Posted on December 06, 2016 by Matt Pressman
Guest Blog Post: John Wasik is the author of 16 books, including The Debt-Free Degree and Keynes's Way to Wealth. He's a regular contributor to The New York Times, Forbes, CBS Moneywatch, AARP, Financial Planning and and has spoken all across North America. As a former columnist for Bloomberg and Reuters, his columns have appeared in newspapers on five continents. He's also been a guest on CNN, MSNBC, NBC, NPR, PBS and radio stations from Australia to Israel.
If there was ever a more potent rebranding of the Tesla narrative, it came in spades with the launching of the Tesla Roadster in 2008. While it certainly wasn’t the first all-electric car, it was the sleekest, sexiest and fastest car without a tailpipe. It also revived the Tesla name, this time as a hot global brand. The six-figure Roadster proved to be a success, and was followed by the more pedestrian “Model S” in 2012, a more mainstream sedan listing for around $70,000 before tax credits. The car, silent as a puma on the prowl, rode as smoothly as chiffon.
Above: Nikola Tesla looking down on a Tesla Model S (Instagram: tesla.lovers)
What you don’t see when you drive the Tesla Model S is the system behind it that installs software updates over the Internet. It isn’t just an electric car, it is a cybernetic, semi-automaton — a four-wheel computer connected to engineers through infinite bandwidth. Nikola Tesla was a systems guy, which why he would love a car backed by software that can be updated wirelessly. It was Nikola Tesla who was engineering a wireless power system in the early 20th Century. Cars, boats and planes would be powered by a network of towers across the world “broadcasting” electricity.
Above: Matthew Inman's illustration as a tribute to the Tesla Science Center at Wardenclyffe (Source: The Oatmeal)
Having emerged as one of the sine qua non status symbols on the road, the Tesla was something the inventor would’ve embraced. New commands and upgrades could be sent to the car’s brain wirelessly. Now, if the car didn’t need half a ton of batteries and could be recharged by energy in the atmosphere, it would become the perfect car, even one that could be eventually driven without a human behind the wheel, which the company is developing.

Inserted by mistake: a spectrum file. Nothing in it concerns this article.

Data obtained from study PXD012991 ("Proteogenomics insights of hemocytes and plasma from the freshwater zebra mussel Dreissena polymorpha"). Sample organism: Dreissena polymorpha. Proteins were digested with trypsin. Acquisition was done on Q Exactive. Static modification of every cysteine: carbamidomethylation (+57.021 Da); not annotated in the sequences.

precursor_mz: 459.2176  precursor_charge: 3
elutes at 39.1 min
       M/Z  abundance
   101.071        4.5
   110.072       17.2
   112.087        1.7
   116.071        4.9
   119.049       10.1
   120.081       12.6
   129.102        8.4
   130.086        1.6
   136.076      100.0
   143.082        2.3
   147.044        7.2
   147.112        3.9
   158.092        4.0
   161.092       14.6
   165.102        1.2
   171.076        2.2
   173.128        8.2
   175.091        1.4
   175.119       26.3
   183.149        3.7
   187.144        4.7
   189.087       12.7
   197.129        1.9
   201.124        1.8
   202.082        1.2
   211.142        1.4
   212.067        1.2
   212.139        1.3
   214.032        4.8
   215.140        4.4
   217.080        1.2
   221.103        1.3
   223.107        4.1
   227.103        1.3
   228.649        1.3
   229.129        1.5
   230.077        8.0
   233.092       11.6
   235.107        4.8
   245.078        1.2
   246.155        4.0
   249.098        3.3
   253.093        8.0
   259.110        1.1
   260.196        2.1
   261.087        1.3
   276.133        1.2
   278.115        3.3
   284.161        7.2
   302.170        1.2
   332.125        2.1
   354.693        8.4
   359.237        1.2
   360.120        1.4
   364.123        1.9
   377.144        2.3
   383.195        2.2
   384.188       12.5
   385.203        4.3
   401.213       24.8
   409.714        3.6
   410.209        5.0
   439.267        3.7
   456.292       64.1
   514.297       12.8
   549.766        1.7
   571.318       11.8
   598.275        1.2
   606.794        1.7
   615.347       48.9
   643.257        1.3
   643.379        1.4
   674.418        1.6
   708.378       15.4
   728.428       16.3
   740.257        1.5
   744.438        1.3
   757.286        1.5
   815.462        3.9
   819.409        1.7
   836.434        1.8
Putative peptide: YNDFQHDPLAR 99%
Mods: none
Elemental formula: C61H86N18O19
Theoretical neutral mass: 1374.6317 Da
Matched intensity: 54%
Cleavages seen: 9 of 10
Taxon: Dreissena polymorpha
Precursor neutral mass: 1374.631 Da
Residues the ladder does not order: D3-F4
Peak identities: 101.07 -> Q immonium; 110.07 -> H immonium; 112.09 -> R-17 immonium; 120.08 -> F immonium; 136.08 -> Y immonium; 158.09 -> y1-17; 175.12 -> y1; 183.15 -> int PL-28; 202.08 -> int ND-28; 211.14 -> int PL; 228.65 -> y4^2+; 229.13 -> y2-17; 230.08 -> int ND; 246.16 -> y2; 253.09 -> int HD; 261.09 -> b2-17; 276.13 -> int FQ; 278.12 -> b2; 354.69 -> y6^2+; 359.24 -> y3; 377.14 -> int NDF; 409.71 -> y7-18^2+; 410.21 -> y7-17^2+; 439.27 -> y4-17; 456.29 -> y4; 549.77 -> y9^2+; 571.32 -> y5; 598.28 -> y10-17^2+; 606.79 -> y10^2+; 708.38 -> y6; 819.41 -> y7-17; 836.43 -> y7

Above: Author John Wasik and his book “Lightning Strikes: Timeless Lessons in Creativity from the Life and Work of Nikola Tesla” (Source: Author)
Nikola Tesla would’ve loved the Tesla car for another reason. It will work over long distances through the growing network of ultra-fast charging stations so that owners wouldn’t suffer from “range anxiety.” While Nikola Tesla would’ve loved everyone driving his namesake car to be powered by wireless, free energy, Musk is onto that idea. If his integrated Powerwall system takes off, it will make Tesla drivers energy producers as well. That’s something that would bring a big smile to the inventor’s face.
Above: The Nikola Tesla Room and downloadable mobile app (Source: Author)
There’s much more in my book “Lightning Strikes: Timeless Lessons in Creativity from the Life and Work of Nikola Tesla” (Sterling, 2016). If you buy the book, you can access a free, downloadable mobile app that liberates embedded augmented reality videos from the book’s illustrations. It’s at amazon.com, bn.com, and in Barnes & Noble stores across the country.